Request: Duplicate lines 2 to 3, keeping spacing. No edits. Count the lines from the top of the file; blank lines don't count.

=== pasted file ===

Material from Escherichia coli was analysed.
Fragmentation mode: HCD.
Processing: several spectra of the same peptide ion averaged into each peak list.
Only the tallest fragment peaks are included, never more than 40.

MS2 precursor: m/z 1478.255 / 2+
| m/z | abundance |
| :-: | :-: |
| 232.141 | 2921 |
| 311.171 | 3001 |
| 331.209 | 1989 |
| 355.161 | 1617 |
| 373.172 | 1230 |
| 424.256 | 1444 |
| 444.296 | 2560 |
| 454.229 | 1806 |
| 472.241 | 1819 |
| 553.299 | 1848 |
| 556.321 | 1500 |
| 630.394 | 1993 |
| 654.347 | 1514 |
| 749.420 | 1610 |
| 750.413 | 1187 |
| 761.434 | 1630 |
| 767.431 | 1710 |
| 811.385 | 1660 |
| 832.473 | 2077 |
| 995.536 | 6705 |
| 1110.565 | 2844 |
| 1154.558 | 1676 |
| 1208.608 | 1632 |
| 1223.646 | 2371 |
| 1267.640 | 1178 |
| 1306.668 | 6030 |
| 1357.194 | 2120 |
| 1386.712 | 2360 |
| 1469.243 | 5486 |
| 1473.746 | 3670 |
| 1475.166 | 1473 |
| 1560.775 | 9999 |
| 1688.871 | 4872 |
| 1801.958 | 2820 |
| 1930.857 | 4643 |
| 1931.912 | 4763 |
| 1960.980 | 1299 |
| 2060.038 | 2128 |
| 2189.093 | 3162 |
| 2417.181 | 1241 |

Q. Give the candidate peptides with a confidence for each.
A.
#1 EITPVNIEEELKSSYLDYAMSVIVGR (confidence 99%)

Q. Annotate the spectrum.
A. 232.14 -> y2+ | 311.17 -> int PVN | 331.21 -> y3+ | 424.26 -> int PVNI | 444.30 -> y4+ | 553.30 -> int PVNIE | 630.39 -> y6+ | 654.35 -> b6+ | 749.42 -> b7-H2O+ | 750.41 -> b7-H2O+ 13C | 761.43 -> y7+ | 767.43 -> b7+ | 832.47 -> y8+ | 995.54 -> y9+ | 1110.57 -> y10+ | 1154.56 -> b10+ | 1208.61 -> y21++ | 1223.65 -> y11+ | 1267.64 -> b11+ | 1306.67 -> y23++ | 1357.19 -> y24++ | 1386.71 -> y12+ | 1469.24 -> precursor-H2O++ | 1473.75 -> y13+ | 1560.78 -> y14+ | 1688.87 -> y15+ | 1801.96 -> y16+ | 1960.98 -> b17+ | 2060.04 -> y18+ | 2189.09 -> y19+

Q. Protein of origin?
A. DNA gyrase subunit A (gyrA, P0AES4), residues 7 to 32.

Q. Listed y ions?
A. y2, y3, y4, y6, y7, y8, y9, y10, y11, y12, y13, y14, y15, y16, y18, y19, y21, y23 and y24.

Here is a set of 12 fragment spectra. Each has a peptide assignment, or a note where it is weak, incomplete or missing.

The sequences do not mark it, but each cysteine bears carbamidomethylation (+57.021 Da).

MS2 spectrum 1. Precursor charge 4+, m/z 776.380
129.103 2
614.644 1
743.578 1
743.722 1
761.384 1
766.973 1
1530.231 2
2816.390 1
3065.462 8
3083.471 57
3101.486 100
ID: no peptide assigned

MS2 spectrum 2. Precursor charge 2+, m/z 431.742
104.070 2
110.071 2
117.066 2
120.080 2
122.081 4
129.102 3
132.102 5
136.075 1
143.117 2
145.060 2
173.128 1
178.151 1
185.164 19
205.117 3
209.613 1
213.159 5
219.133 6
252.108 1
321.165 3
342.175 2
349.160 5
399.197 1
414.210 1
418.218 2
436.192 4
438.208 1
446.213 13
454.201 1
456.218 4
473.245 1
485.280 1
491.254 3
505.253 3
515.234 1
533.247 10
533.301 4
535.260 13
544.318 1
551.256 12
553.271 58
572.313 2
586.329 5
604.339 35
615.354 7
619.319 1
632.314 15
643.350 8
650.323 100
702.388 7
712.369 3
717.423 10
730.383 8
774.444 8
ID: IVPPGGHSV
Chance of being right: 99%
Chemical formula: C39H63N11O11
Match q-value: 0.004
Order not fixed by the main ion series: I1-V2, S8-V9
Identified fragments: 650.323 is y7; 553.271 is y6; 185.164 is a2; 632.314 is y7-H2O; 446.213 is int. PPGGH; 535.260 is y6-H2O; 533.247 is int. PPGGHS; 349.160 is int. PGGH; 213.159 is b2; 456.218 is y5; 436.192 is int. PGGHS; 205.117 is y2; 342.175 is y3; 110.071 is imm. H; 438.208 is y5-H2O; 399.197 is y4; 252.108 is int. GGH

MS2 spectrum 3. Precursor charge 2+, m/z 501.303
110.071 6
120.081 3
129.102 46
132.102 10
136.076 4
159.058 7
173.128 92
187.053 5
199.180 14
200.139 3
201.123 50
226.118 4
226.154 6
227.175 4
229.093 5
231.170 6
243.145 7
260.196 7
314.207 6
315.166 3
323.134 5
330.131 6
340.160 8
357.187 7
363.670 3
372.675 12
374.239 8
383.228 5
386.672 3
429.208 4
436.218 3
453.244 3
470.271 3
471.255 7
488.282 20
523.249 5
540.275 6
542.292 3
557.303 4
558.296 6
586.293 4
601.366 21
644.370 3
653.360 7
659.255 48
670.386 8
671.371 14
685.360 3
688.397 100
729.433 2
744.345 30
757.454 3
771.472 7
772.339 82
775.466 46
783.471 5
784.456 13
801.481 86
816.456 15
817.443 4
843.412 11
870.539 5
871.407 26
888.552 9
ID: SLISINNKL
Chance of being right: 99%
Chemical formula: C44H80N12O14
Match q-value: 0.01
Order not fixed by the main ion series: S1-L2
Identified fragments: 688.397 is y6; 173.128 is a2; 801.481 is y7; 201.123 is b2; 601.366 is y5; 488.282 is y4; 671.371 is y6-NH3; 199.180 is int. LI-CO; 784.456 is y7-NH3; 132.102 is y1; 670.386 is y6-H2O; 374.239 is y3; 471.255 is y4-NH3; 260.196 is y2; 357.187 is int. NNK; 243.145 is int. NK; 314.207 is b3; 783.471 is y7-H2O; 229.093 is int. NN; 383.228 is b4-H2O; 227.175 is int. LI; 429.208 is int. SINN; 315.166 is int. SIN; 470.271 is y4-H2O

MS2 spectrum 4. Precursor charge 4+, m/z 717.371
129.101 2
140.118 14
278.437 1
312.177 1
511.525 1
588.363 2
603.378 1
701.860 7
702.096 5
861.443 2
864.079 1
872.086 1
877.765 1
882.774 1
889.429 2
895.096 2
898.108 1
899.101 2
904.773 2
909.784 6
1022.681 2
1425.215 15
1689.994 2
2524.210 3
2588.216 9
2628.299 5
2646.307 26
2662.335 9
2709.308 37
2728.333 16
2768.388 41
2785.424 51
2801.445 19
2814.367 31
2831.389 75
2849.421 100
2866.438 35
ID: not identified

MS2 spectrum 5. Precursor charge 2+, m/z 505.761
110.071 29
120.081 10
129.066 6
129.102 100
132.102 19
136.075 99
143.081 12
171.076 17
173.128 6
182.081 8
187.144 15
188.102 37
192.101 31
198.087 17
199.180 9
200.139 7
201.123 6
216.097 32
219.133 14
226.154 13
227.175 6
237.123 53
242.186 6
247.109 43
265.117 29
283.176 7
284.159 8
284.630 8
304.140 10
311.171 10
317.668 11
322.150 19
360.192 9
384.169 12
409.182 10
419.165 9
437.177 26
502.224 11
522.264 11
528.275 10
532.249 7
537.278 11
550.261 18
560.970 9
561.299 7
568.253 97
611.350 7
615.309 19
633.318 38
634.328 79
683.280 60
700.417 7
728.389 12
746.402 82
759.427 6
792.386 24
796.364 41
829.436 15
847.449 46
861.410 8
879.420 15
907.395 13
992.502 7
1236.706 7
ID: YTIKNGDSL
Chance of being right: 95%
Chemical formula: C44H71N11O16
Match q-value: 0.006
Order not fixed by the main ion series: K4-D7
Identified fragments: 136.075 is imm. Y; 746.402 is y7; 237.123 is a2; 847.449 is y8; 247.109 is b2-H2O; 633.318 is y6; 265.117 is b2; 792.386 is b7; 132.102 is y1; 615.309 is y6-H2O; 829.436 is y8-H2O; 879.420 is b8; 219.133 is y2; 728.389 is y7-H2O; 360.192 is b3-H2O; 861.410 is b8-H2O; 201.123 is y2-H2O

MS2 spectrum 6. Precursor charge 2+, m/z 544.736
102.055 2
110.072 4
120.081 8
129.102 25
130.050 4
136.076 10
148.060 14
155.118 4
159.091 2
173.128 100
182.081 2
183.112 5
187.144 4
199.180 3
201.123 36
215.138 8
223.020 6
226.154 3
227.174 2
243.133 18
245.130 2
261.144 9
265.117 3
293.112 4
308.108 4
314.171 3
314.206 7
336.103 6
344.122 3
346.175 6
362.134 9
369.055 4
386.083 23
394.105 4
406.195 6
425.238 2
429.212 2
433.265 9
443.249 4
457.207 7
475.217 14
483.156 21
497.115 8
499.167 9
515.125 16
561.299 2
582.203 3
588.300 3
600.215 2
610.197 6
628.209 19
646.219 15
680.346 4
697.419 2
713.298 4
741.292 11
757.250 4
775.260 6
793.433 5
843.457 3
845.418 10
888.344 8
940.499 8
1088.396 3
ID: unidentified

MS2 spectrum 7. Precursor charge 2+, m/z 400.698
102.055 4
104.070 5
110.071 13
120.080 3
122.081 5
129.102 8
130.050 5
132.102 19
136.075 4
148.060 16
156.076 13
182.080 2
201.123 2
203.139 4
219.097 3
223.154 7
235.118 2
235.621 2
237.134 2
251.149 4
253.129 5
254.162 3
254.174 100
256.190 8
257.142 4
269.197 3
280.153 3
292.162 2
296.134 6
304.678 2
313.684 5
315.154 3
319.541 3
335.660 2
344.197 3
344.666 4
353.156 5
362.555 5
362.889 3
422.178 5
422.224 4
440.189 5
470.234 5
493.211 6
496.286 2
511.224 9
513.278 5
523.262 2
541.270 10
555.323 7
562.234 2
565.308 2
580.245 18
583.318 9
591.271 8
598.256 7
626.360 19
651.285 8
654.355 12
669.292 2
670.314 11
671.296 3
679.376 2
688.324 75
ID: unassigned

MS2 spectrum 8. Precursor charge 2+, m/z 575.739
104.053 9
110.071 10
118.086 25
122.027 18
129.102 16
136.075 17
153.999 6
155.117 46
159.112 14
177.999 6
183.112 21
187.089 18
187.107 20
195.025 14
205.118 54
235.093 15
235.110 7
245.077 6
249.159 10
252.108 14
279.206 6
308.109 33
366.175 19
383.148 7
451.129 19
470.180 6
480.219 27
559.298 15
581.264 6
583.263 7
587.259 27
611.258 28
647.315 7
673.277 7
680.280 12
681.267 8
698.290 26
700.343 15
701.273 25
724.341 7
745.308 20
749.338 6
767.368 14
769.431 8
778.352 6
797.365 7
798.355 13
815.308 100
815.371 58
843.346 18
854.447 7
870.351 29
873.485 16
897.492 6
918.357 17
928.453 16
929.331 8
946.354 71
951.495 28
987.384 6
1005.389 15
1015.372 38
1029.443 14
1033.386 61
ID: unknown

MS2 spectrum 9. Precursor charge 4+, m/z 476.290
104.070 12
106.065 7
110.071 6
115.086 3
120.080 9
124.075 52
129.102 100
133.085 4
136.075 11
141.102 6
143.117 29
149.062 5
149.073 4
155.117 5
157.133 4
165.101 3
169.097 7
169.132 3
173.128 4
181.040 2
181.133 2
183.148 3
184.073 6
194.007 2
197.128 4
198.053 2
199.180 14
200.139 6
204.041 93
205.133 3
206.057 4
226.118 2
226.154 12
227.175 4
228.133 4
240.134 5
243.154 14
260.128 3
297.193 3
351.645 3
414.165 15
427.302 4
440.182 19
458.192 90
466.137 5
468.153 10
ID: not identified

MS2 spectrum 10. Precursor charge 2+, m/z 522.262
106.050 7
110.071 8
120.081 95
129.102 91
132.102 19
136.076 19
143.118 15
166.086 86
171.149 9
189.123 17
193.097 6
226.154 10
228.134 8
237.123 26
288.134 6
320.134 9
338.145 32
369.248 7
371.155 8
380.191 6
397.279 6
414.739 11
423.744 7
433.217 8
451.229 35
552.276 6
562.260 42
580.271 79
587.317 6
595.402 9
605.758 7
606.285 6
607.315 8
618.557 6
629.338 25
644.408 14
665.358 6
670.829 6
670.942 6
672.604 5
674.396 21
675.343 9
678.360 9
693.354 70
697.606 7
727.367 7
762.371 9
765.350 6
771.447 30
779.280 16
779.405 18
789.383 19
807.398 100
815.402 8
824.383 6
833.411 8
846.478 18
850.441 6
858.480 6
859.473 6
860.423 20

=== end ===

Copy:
Fragmentation mode: HCD.
Processing: several spectra of the same peptide ion averaged into each peak list.